A cabinet minister has conceded Brexit and the subsequent political turmoil under the Conservatives has dealt a heavy blow to efforts to attract investment to the UK.
Work and Pensions Secretary Mel Stride accepted on Tuesday that creating “frictions” between Britain and the European Union will have had an impact.
His concession came after Paul Drechsler, chairman of the UK International Chamber of Commerce, said Labor is now winning the business argument.
Drechsler, who was a skills adviser to former Tory prime minister David Cameron, blamed Brexit and the chaos that followed for reducing companies’ willingness to invest in Britain.
Asked about the businessman’s comments, Stride told the BBC’s The World At One programme: “I think if you have a situation where you create friction between yourself and your main business partners, I think you have to accept that that will have an impact. ”
Stride, who voted to Remain in the 2016 referendum, admitted it was “taking a bit of time” to benefit from the trade opportunities of Brexit, but added: “They’re pulling through, you can see them pulling through.
“We’ve made progress now and I accept that and I can’t argue now that there aren’t great opportunities, what we need to do now is go out and capitalize on them and that’s what we are determined to do.”
His comments also come amid concerns from prominent Brexit supporters about a “secret” summit attended by Cabinet minister Michael Gove seeking to address Brexit challenges.
Downing Street suggested that Rishi Sunak did not know in advance that Gove would be attending and the prime minister insisted that he is focused on the benefits of Brexit.
Britain is struggling with high inflation rates and the International Monetary Fund has predicted that it will be the only G7 nation, including Russia, to see its economy shrink this year.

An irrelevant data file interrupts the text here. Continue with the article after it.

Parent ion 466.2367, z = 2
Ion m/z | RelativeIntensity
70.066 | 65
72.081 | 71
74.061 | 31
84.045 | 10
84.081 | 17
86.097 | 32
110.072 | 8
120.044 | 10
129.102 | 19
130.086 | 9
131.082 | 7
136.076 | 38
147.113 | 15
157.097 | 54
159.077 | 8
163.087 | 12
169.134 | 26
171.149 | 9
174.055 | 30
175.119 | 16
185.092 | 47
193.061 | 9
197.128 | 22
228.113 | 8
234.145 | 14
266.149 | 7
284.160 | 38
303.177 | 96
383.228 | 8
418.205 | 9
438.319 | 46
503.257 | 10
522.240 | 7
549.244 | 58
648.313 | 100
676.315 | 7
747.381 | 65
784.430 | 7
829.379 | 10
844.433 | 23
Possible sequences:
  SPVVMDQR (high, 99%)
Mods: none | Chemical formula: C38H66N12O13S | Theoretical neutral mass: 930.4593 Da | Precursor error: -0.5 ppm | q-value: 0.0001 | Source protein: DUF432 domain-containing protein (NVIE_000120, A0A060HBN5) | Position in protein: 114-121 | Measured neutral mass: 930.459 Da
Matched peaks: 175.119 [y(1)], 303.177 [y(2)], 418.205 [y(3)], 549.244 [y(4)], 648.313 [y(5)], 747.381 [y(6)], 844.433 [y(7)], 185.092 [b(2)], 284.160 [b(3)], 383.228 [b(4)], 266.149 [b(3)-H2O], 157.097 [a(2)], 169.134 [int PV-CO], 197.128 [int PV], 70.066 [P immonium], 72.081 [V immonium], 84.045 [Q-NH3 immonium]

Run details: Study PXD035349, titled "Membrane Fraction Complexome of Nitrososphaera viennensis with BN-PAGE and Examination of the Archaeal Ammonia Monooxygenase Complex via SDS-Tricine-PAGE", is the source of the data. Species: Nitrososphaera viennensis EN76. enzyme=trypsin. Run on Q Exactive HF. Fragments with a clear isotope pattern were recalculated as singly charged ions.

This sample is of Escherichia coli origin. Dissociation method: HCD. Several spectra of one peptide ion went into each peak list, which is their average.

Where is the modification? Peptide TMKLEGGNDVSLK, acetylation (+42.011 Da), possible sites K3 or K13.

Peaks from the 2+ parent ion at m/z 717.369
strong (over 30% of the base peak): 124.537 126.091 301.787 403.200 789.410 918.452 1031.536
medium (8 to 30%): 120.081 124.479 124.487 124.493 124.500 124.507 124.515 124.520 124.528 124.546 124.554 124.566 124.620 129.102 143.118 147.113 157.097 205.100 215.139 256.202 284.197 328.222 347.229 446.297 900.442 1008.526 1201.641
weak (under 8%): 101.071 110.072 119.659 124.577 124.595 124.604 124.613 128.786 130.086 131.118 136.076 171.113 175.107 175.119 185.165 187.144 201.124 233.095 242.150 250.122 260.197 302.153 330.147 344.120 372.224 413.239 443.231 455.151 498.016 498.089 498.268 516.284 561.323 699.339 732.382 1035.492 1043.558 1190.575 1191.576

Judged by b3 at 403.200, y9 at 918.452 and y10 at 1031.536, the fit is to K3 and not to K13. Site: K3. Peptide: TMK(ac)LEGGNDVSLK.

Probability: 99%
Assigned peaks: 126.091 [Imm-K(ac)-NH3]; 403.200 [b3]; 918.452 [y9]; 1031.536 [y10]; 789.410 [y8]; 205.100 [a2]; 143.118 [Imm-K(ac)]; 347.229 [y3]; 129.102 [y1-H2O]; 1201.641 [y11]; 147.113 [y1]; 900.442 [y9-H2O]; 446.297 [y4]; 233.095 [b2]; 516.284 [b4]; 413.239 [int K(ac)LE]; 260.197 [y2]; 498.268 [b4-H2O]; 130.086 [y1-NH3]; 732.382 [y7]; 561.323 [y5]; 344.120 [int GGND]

Bank of England policymaker Jonathan Haskel has said Brexit caused investment in UK companies to stagnate and led to a £29bn worth of productivity penalty.
Drechsler, the former head of the Confederation of British Industry, blamed former Prime Minister Boris Johnson’s threats to break international law over Brexit and his illegal prorogation of Parliament as one of the problems preventing companies from investing in Britain.
“If there was one thing that could be depended on in the UK for centuries it was adherence to the rule of law, but in the last few years we have prorogue Parliament, we have rejected the international treaties we have just signed,” he said. saying.
“We have spoken of our judges as enemies of the people and now we are about to scrap thousands of EU laws with no alternative that companies can trust.
“It is evident that the trend up to 2016 has changed significantly in the last six years.”
He said companies are “struggling” to employ people with the right skills for the jobs.
“That is a self-created obstacle to economic growth,” he said.
He said Mr Sunak’s conservatives are “incredibly fragmented, incredibly divided and don’t have a brilliant narrative to attract investment.”